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Mr. CHAMBLISS. Mr. President, I rise today to discuss the Family Smoking Prevention and Tobacco Control Act.
Let me be clear from the outset. Thanks to public information campaigns that have been waged for decades, the 45 million Americans who smoke already know that cigarettes are dangerous. If you smoke, chances are you could die from smoking.
This legislation does little, if anything, to change that. The proponents of the bill say it is public health legislation that will lower the cost of medical care. That is a very noble goal. Everyone is in favor of saving lives and bringing down health care costs.
But this bill will not accomplish that. Instead, it engages in overregulation with no practical effect on smoking rates. The Congressional Budget Office says it would only result in a 2-percent reduction in smoking rates over 10 years and would have a minimal impact on health care savings.
Meanwhile, according to the Centers for Disease Control and Prevention, smoking rates are already declining an average of 2 to 4 percent over that same period of time. So according to the CDC, if we do nothing, we will still have a decline in smoking rates equal to or greater than what CBO says this bill will do.
The goal of any Federal tobacco regulation should be to keep children from smoking or using tobacco products and to help adult users stop or, at a very minimum, to use a less harmful product. But the bill does just the opposite. If this bill passes, cigarette manufacturers such as Philip Morris and Reynolds America will be prevented from using the terms ``light'' and ``low tar.'' That means their cigarettes will still be on the market but under different names, not leading to fewer smokers, but leading to consumer confusion.
Just as bad is the overregulation that this bill will put on the already beleaguered tobacco farmer, in effect, helping put those who are left out of business. It would allow the FDA to enter just about any tobacco farm in the country. And it would indirectly require tobacco manufacturers to dictate production methods to farmers. It would also require the development of a new, unnecessary regulatory process at the FDA to set pesticide residue tolerances. This would duplicate a process that already exists at the Environmental Protection Agency. It makes no sense to pile these new responsibilities onto the FDA since the agency is barely able to keep up with its present duties.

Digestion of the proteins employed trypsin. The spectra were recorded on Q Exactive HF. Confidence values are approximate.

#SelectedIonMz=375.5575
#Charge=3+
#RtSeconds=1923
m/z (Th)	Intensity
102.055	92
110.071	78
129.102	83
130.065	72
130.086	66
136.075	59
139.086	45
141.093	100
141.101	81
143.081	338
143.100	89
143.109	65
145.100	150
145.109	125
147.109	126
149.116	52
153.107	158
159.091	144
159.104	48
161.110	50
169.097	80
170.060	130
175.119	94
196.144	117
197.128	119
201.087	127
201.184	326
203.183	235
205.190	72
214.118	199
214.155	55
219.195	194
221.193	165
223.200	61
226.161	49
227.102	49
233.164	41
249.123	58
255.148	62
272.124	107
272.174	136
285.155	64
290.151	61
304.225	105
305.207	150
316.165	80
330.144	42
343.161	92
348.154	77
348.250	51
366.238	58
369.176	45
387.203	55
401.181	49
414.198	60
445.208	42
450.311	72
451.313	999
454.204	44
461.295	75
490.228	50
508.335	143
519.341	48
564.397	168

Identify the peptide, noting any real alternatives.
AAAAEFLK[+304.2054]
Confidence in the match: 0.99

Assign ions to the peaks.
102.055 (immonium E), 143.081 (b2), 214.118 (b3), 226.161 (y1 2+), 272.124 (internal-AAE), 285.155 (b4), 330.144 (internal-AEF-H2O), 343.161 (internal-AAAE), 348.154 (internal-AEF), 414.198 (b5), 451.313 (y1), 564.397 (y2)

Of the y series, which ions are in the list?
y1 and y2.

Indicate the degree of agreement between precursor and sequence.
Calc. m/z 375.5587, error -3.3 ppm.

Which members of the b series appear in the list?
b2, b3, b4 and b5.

Oddly, under this bill, the FDA--an agency that is designed with ensuring the safety of drugs--would be given regulatory authority over an inherently dangerous product.
Again, cigarettes will kill you. We have known that for decades. Even if the FDA managed to cut smoking-related deaths in half, it would still be vested with regulating a product that kills 200,000 people each year.
The American Association of Public Health Physicians has said that even if the FDA has the authority to remove some harmful ingredients in cigarettes, changing the chemical nature of tobacco itself or lowering nicotine levels will not measurably reduce tobacco-related illness and death.
This bill is slated to spend $5.4 billion taxpayer dollars to provide even more Federal regulation which will have no real effect. About a quarter of that money will be raised off the backs of our men and women in uniform, who will be forced into a mandatory thrift savings plan program to pay for yet another Government program that simply does not work.
This legislation mandates TSP participation for new Government and military personnel. This may sound good in theory, but even with an opt-out provision--which the legislation does call for--it is bad policy for our soldiers, our sailors, our airmen, and marines, who, at junior ranks, frankly, earn very little money and are often under 20 years of age. That is why the Chairman of the Joint Chiefs of Staff opposes this provision and says if you are going to have any revenue-raising money, it should be an opt-in provision with respect to TSP for our military men and women.
Mr. President, I ask unanimous consent that the letter from Admiral Mullen, Chairman of the Joint Chiefs of Staff, be printed in the Record.
There being no objection, the material was ordered to be printed in the RECORD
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Mr. CHAMBLISS. Mr. President, we may not like smoking, and we should do everything we can to keep cigarettes away from children. But adults in this country have a choice, and many of them, aware of the inherent dangers, still choose to smoke. Spending billions of taxpayer dollars on an ineffective program to convince them otherwise, while regulating our farmers out of business, and taking away more of our troops' paychecks, is not good policy. It is more shortsighted government.
With that, Mr. President, I yield the floor and suggest the absence of a quorum.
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